If you work for a global organization and are considering a short- or long-term assignment in a new country, it’s critical to understand the range of benefits that can accompany the two standard types of relocation: the extended expat assignment and the local contract or package. Though benefits for each type will vary from company to company and from location to location, consider the following general guidelines when thinking about an assignment in another country.
Relocating as an expat usually confers the highest degree of assistance and benefits and is therefore the most competitive and challenging global assignment to land. For the organization, it can cost up to twice as much to move an employee as an expat as it can to keep him or her at home.
Expat assignments can cover some or all of the following:
- Finding a residence
- Transportation, including paying for a driver if there are safety considerations
- Trips home
- Moving your family and household belongings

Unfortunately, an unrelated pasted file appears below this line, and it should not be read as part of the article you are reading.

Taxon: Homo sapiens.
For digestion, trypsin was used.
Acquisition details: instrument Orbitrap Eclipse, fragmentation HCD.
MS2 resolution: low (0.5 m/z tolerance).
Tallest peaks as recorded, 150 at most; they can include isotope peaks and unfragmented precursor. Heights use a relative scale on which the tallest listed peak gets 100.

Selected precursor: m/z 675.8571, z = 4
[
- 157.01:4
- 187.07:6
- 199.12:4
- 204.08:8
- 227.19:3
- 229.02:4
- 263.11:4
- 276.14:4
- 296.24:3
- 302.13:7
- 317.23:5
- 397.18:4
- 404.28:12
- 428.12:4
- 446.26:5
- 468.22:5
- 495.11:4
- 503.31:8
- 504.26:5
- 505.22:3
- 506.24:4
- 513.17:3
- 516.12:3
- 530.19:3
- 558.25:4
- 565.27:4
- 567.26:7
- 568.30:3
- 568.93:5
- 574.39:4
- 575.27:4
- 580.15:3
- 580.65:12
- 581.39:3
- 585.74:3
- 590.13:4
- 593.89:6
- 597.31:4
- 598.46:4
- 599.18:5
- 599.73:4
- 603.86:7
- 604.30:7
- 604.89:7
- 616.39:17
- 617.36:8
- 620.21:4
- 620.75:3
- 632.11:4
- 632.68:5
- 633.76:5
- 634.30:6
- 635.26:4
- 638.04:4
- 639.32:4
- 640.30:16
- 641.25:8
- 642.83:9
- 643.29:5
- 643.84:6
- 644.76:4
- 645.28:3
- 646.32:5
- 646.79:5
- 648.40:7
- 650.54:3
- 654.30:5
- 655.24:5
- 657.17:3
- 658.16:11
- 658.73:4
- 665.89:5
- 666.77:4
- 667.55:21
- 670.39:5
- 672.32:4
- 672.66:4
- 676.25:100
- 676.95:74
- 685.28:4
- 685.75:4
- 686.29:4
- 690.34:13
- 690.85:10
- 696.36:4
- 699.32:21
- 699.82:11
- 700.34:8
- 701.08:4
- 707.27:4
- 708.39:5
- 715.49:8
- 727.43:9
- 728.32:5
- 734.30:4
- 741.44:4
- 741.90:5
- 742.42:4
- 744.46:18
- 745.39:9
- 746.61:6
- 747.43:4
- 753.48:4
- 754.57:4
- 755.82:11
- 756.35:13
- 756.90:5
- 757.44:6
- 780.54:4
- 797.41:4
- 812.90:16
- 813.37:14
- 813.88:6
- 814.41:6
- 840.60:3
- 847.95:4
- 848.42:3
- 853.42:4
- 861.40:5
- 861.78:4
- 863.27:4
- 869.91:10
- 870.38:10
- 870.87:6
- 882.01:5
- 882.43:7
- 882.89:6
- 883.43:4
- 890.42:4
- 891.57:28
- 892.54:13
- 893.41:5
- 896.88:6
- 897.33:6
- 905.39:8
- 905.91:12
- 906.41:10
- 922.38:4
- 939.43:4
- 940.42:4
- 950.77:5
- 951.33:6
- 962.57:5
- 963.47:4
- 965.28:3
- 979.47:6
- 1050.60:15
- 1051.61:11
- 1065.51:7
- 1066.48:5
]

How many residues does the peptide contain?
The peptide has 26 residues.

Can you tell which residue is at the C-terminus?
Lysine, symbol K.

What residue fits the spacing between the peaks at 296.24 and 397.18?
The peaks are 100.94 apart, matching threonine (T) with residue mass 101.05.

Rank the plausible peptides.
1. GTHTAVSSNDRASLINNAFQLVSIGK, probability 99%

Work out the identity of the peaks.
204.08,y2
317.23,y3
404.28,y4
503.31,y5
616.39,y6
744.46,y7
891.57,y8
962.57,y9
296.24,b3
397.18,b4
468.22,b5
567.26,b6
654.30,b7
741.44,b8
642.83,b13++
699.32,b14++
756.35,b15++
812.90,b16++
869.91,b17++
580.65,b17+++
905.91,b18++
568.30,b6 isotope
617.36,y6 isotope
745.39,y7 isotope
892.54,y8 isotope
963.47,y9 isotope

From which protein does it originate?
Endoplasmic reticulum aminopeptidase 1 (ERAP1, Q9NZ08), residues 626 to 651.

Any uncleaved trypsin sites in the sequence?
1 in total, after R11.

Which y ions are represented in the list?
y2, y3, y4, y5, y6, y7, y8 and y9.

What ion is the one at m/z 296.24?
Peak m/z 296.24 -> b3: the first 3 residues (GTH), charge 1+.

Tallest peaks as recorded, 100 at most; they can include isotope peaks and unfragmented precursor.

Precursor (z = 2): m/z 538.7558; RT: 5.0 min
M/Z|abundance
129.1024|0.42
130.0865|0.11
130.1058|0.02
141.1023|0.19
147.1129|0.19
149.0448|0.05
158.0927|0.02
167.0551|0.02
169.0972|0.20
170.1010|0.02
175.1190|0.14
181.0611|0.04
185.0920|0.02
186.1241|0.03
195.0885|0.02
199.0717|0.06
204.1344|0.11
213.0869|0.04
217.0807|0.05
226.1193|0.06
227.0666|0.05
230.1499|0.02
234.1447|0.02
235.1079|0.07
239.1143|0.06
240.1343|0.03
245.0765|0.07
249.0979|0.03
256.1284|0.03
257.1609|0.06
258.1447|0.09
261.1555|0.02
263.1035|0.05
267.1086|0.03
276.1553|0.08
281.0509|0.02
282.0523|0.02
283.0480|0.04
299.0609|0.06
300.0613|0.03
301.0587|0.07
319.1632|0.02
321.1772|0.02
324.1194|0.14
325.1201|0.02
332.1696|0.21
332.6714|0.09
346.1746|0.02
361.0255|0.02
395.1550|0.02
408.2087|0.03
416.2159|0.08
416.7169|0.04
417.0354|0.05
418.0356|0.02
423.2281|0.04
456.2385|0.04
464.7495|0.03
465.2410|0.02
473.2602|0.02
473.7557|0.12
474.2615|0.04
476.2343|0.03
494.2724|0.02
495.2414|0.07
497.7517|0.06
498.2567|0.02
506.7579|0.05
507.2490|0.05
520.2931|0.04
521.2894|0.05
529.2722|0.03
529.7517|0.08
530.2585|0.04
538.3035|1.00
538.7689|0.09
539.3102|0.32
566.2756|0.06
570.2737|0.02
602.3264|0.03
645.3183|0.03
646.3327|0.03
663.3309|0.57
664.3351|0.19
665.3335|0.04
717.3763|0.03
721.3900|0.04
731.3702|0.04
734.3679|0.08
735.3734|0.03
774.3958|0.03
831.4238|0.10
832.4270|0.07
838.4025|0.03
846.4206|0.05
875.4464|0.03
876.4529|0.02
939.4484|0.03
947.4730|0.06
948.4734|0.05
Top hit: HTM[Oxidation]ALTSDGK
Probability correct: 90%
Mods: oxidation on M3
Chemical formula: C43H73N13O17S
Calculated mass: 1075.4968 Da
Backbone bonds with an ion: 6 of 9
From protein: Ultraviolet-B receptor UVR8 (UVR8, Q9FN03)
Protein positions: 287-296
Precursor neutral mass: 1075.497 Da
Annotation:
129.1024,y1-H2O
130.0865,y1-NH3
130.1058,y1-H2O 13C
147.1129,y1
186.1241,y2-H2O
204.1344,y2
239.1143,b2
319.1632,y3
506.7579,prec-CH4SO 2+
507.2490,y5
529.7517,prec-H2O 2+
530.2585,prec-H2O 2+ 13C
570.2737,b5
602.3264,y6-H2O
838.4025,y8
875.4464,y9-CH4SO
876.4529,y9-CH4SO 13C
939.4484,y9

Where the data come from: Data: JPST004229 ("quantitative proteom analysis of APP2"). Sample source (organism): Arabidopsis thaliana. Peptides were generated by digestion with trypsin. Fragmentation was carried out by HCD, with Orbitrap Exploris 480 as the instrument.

- Housing costs, including maintaining your home (usually mortgage at home is not covered if the company is providing a place to live as part of a relocation) or helping you sell your home
- Paying for your children’s private school tuition if public school isn’t an option
- Cost of living differentials
- Tax implications
- Partial loss of spousal income
When proposing an expat assignment to your organization, take into account the substantial cost involved when offering your value proposition, and keep in mind that benefits can be a part of the negotiation.
In a relocation based on a local package or contract, the host country agrees to sponsor you as though you are a local worker, meaning you will be paid local wages and enjoy local benefits. Your company may provide some tax or health care support, but by and large you are considered a local employee. In a relocation structured around a local contract, you will most likely not receive cost of living adjustments, transportation assistance, relocation support, and the like. Keep in mind that, depending on the country you’re moving to, wages on a local contract may be equal to—or even surpass—those of your home country.
Know Before You Go
Because cost and quality of living vary considerably from country to country, before entering into negotiations for a global assignment, make sure you’ve investigated the elements of relocation that are of greatest interest to you and your family.
by Mark E Thompson (EMBA ’01), vice president of Human Resources – Eaton Corporation, with Laura Schmitt